Real Madrid players face 11-game audition as Zinedine Zidane demands they 'start from zero'

Frenchman may only have been away for 10 months but the players he left behind have only a few matches to fight for their futures

Zinedine Zidane reportedly told his players that his return should mean everyone is 'starting from zero, and forget the past'. Reuters
Zinedine Zidane reportedly told his players that his return should mean everyone is 'starting from zero, and forget the past'. Reuters

When Zinedine Zidane arrived for his first day at work on Wednesday, he apparently spent no more than half an hour arranging his desk, adjusting his swivel chair. He needed no more. He has not been away for long, and, uniquely for an occupant of the office of Real Madrid manager, does not need to check for the concealed ejector-seat that most others discover is one of the furnishings.

He then strode out onto the practice pitches at Valdebebas and told Madrid’s first-team players that although it might, a mere 10 months since he resigned from the post, seem like nothing had changed, they should regard this as “starting from zero, and forget the past”.

It was a well-intentioned line, but not so easily achieved. Madrid may have gone through two different managers, Julen Lopetegui and Santi Solari, in the 287 days since Zidane was last in charge, but the make-up of the squad has not altered greatly in the two transfer windows Zidane watched from afar.

At least not in terms of numbers. Granted, Cristiano Ronaldo left last summer, leaving a vast, unfillable hole, but as Zidane surveys his troops and sets about discovering why the Madrid he led to three successive Uefa Champions League titles and one Primera Liga now find themselves out of contention for any trophy, he sees mostly familiar faces.

The few who do not know what it is to work with Zidane, who spent two and half seasons in charge until last May, include Vinicius Junior, the teenage winger from Brazil, whose progress has been one of the few joys of a wretched campaign; full-back Alvaro Odriozola; and goalkeeper Thibaut Courtois, who pushed determinedly to join Madrid last August from Chelsea and may have wondered, at times, whether he might not have been wiser to wait.

Courtois, whose confidence is not easily bruised, is among those who will anxiously wonder what Zidane’s return means. The Belgian made his way to the top of the goalkeeping hierarchy under Solari, who replaced Lopetegui in October, after sharing the role with Keylor Navas. And Navas was No 1 for Madrid throughout the first Zidane era.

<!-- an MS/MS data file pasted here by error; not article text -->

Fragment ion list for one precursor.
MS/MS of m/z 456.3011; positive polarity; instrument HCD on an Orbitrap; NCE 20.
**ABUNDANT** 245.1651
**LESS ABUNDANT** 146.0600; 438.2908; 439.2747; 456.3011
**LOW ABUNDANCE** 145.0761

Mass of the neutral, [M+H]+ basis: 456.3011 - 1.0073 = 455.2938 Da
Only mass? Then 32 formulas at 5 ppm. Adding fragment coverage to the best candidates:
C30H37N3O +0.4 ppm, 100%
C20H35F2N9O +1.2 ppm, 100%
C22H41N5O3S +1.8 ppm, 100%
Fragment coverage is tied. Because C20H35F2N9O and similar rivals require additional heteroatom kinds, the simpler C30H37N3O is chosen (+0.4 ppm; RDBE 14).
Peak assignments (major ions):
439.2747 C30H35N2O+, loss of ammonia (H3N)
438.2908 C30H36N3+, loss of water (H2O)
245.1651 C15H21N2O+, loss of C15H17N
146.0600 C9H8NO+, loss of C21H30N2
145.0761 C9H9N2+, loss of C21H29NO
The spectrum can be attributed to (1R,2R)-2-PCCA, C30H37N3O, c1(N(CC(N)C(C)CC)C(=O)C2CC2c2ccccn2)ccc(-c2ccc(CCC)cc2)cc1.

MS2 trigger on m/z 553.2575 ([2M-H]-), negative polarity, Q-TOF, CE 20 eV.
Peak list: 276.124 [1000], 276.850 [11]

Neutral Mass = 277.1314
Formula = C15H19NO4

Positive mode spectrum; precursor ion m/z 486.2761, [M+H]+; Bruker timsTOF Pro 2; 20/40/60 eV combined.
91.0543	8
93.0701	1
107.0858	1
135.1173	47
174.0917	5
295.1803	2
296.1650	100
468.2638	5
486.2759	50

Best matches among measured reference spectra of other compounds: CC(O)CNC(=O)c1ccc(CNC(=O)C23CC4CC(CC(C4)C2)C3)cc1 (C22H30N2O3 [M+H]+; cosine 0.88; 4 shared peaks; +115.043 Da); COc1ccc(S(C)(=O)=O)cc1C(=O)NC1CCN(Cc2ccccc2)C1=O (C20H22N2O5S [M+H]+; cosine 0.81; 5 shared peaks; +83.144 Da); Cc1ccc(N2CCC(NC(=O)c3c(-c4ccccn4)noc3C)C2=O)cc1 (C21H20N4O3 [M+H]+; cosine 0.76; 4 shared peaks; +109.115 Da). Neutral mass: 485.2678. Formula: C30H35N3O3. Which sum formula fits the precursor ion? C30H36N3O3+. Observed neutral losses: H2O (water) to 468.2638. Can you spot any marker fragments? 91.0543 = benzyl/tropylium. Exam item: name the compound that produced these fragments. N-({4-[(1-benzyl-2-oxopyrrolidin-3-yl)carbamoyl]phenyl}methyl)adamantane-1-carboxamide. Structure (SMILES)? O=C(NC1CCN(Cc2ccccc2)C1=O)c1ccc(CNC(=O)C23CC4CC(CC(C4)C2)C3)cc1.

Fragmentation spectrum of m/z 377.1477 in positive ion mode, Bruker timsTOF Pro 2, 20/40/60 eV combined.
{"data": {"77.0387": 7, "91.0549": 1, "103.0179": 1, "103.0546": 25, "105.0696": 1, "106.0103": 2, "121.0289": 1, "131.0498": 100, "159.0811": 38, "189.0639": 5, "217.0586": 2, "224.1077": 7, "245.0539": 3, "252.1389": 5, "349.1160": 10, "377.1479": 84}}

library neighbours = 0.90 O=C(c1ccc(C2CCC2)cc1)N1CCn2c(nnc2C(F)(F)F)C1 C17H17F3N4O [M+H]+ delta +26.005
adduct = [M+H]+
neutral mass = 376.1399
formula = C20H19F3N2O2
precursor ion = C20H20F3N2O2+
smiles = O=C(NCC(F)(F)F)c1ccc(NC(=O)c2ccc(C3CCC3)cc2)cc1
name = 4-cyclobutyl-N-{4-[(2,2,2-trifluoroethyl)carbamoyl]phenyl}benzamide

Moreover, Navas regarded Zidane as an important ally, not least when, in January 2018, the manager, usually discreet on transfer matters, made it clear he did not see the need to replace Navas when the club were keen to bring Kepa Arrizabalaga in from Athletic Bilbao.

Ironically, Kepa later replaced Courtois at Chelsea. In another twist to the complex saga of Madrid goalkeepers and managerial turnover, Luca Zidane - yes, the son of Zinedine - is back-up to Courtois and Navas.

Madrid have 11 matches left of their barren season, starting at home to Celta Vigo on Saturday, where the Bernabeu crowd has its chance to welcome Zidane back. It looks like the first of several auditions, not just of relative newcomers, but of longer-serving players whose form has dipped since ‘Zizou’ was last giving them instructions.


From Zidane to Zidane: A timeline of Real Madrid's turbulent period of managerial drama


What, for instance, to make of Toni Kroos’s insipid last nine months? The Germany midfielder, who supplied an eye-catching 33 assists in two and half seasons under Zidane, has set up a mere five goals this term, and if the lack of a Ronaldo on the end of Kroos’s precise passes may be a factor, it is not the only factor.

And Marcelo? The dynamic left-back was the heart and soul of the serial European champions Zidane commanded. Yet he became marginalised under Solari, as did Isco, the idiosyncratic playmaker whom Zidane found a place for in the starting XIs for the Champions League finals of 2017 and 2018.

Younger talents such as Marco Asensio, promoted by Zidane from 2016 to 2018 but in a slump since, have a chance to feel renewed. But Dani Ceballos, the 22-year-old midfielder, may now be regretting speaking out loud, last summer, about his anger that Zidane gave him fewer opportunities than he thought he deserved.

So too may Gareth Bale, whose very public disappointment at Zidane’s decision only to use him as a substitute - one who came on to score twice - in the European Cup final last May means his role over the next 11 games will be scrutinised more than anybody’s.

There is a wide assumption that the grand entrance of Zizou foreshadows the grumbling exit of Bale.

Published: March 15, 2019 08:39 AM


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